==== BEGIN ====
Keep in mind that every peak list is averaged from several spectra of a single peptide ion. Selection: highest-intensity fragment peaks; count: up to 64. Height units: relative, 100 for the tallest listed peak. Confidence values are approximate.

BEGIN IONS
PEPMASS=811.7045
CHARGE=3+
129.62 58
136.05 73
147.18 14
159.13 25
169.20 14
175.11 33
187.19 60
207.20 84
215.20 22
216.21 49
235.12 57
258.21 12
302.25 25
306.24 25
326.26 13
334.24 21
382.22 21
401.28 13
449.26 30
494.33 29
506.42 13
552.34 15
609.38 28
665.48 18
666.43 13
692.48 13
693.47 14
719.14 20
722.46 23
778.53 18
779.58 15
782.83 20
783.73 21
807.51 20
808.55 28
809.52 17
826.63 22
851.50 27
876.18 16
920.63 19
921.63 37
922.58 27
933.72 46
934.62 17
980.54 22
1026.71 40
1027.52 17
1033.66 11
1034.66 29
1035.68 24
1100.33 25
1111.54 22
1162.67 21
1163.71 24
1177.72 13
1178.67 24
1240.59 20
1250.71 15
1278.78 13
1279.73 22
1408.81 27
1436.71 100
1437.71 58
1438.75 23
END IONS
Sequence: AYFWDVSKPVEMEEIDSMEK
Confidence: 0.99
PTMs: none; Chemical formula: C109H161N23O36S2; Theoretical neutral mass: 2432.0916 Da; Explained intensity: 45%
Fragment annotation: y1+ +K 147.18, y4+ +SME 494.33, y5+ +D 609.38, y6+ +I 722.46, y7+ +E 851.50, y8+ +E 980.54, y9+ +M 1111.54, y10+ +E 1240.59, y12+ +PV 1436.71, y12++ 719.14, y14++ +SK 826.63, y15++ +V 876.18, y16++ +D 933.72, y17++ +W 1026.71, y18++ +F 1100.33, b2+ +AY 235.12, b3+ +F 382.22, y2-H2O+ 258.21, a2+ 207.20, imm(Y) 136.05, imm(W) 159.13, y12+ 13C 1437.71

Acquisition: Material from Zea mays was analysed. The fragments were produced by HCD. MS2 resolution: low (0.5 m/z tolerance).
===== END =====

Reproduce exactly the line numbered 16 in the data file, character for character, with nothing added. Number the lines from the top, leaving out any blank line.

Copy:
258.21 12